Of the 40,000+ employment websites that now exist, few of them attract as much attention or generate as much controversy as TheLadders.com.  For a subscription fee of $30 per month, this site claims to provide job hunters with a steady stream of job openings at the $100,000K level and above.  Here’s a direct quote from their website, in fact, summing up their unique value proposition:

“TheLadders.com brings $100k+ job seekers real, open executive-level jobs across the US and around the world. Our targeted sites list more than 35,000 new $100k+ jobs each month across every industry, in companies of all types and sizes. We only list jobs that pay more than $100,000/year, including many C-level, VP, Director and Manager jobs. If you’re in the market for a $100k+ job, you won’t find a better resource anywhere.”

Is this service worth the price tag?  That’s where the controversy kicks in.  Having asked my clients repeatedly over the years whether they felt they were getting value out of the service, for those who had subscribed to it, the answer heavily leans to the “no” end of the spectrum — although there were definitely a few folks who DID feel it was worth the money.  In addition, I personally don’t care for the company’s advertising strategy and the fact that they claim to have a “free” membership tier, but this tier does not allow people to actually APPLY to any jobs or see the application details.  It smells a little bait-and-switch from my perspective.  They also imply (or at least have in the past) that a subscription will provide people to access to many exclusive jobs not advertised anywhere else, which is a highly questionable claim, at best, although I noted that the lingo they now have on their website carefully tiptoes around saying this overtly — and positions them, instead, as a site that simply aggregates listings from other places to make things more convenient for the six-figure job hunter.  This is a very important distinction, since the average person may well be willing to pay $30 each month for a set of top-drawer job leads not available anywhere else, but I doubt many people would pay this same fee for the “convenience” of just having these leads collected in one place, when they could get similiar results from a free search on sites such as www.indeed.com and www.simplyhired.com.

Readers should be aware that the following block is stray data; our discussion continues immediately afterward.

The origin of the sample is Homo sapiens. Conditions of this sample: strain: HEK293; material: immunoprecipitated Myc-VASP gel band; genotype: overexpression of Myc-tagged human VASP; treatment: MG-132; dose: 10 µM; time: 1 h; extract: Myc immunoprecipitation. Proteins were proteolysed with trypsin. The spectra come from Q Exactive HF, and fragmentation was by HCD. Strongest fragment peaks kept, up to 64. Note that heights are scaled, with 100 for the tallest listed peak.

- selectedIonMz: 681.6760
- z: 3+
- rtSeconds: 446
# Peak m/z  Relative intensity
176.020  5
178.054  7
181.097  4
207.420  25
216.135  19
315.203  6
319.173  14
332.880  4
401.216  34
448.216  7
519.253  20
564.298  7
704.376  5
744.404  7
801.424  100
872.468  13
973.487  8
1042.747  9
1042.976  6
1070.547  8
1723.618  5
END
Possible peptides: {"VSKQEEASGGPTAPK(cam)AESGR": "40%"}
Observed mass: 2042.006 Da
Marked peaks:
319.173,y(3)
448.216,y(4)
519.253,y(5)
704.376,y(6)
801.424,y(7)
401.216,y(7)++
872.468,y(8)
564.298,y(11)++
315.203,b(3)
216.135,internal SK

At ANY rate, my intention here isn’t necessarily to bash TheLadders into oblivion, but simply to educate the novice job hunter about what they’re really buying when they sign up for this kind of service — since it’s easy to get sucked into the marketing hype.  And if you want a second opinion, I’d strongly encourage you to click here and read a recent article written by my favorite career author of all time, Nick Corcodilos of Ask the Headhunter.  He’s not nearly as shy as I am about sharing his opinions of TheLadders.com.  It’s well worth a few minutes of your time…